How to Break the Vicious Cycle of Physician Burnout

Have you seen this happen?

Physician-BurnoutA physician had a colleague who decided to leave medicine. She was asked to pick up some of the slack for a short while. But time stretched on because hiring someone into the physician’s town wasn’t appealing, especially with the physician shortage. Then a new Electronic Health Records (EHR) system was implemented with more “required” paperwork—but the organization didn’t budge on the hours needed for patient care. It wasn’t long before this physician became cynical and irritable. She wasn’t eating or sleeping well and home life had deteriorated. Finally, a new physician was hired but it was too late; our physician had already scheduled a meeting to hand in her resignation.

Have you seen this happen? Is it happening to those around you?

Physician burnout is a well documented crisis and it is a circle of pain with no end in sight. In fact, VITAL WorkLife’s most recent study found an alarming rate of physician burnout due to stress, up to 85%1.

The Vicious Cycle Causing Burnout

One example of this circle of pain looks like the following:

  1. With the need to maintain a competitive edge, meet government regulations and complete administrative tasks, physicians and providers have increased workloads and higher stress, resulting in higher levels of burnout.
  2. The turnover rate is higher for physicians who become burned out, leading to increased costs for healthcare organizations, known to spend between $500k and $1M to replace one physician2, not counting the loss of productivity during the transition.
  3. With a physician shortage, it is be difficult to fill positions—causing salaries to increase (33% in the last 7 years)3. This is particularly true when recruiters have more difficulty convincing physicians to move to rural areas. Rural organizations often go for longer periods of time being short staffed, and when compounded by higher salaries4 this makes losing a physician to burnout extremely costly, both monetarily and by raising stress levels among the existing care team.
  4. Regardless of where an organization is located, being short staffed means increased workloads for remaining physicians or providers who themselves may start to exhibit higher levels stress and signs of burnout. Unfortunately, the cycle of higher stress and burnout continues to spiral with no end in sight.

So what’s to be done?

There is no simple solution to solve this crisis.  Rather than addressing each issue by itself, we recommend a holistic approach to surround physicians and their organizations with proactive resources to help before, during and after symptoms of burnout are exhibited.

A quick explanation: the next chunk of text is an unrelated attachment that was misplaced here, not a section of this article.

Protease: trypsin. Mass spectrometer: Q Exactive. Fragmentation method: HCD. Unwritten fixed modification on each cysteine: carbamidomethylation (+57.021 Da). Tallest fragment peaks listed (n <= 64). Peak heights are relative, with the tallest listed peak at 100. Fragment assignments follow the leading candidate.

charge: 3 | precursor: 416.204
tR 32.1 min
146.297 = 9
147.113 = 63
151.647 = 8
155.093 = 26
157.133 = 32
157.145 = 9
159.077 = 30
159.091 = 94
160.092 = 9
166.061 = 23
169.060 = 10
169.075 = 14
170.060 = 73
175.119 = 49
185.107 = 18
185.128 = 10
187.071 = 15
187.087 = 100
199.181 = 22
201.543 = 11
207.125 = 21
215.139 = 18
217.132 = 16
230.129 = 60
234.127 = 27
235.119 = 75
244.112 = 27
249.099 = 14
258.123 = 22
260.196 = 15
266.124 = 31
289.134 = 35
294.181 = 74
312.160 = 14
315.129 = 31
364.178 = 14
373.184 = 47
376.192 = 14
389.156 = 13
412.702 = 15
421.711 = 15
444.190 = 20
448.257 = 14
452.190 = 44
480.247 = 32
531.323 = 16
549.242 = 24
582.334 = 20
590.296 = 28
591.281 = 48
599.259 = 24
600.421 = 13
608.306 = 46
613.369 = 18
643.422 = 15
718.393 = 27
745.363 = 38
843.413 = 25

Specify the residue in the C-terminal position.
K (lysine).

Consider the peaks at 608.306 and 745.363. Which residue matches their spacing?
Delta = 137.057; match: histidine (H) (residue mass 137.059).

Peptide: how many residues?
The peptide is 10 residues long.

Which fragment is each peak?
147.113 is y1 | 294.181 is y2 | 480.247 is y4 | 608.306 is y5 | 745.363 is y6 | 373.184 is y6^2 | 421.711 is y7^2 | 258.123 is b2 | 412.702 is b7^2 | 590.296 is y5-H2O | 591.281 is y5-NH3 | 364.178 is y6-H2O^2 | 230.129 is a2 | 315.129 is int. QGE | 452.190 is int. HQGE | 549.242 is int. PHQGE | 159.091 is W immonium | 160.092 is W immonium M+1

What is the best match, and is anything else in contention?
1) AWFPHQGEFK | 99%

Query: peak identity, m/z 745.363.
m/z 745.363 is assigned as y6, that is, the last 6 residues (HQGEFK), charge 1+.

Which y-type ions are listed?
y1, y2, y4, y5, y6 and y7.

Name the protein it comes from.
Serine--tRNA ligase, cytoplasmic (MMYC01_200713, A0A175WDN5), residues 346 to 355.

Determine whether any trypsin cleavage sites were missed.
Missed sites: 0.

A Holistic Approach

This practical approach is proactive in nature and is designed to address the needs of physicians and providers before they reach burnout levels. By organizations offering a wide variety of coaching, education, consulting, time saving tools and other resources, both physicians and leaders will be able to better alleviate the levels of stress leading to burnout we are seeing in healthcare today. While this approach addresses the non-systems factors of stress, organizations should also be proactive in countering the workflow and cultural issues accounting for 80% of stress levels.

Learn more about The High Cost of Physician Burnout in Healthcare Organizations. Give us a call at 877.731.3949 to learn more about our well being solutions designed specifically for physicians and providers.


VITAL WorkLife, Cejka Search (2017) 2017 Physician & Advanced Practitioner Well Being Solutions Survey Report. Download the full report here.

Noseworthy, J. (2017, March) Physician Burnout Is A Public Health Crisis: A Message To Our Fellow Health Care CEOs, Health Affairs. Retrieved from

Kane, L. (2018) Medscape Physician Compensation Report 2018. Retrieved from https://www.medscape.com4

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Mitchell Best, CEO

Mitchell Best is CEO & President of Client Services for VITAL WorkLife, a national behavioral health consulting organization serving the well being needs of organizations and employees for over 30 years. He joined the company in 2001 as Director of Business Development, was promoted to Vice President of Business Development and Account Services, then to COO before buying the company in 2013. Mitch utilizes his breadth of experience and industry expertise to provide strong business leadership for the organization and direct oversight to the client services team. He previously served in account services and business development roles for companies in the technology and services sectors. Mitch holds a BA degree in Psychology from the University of Minnesota.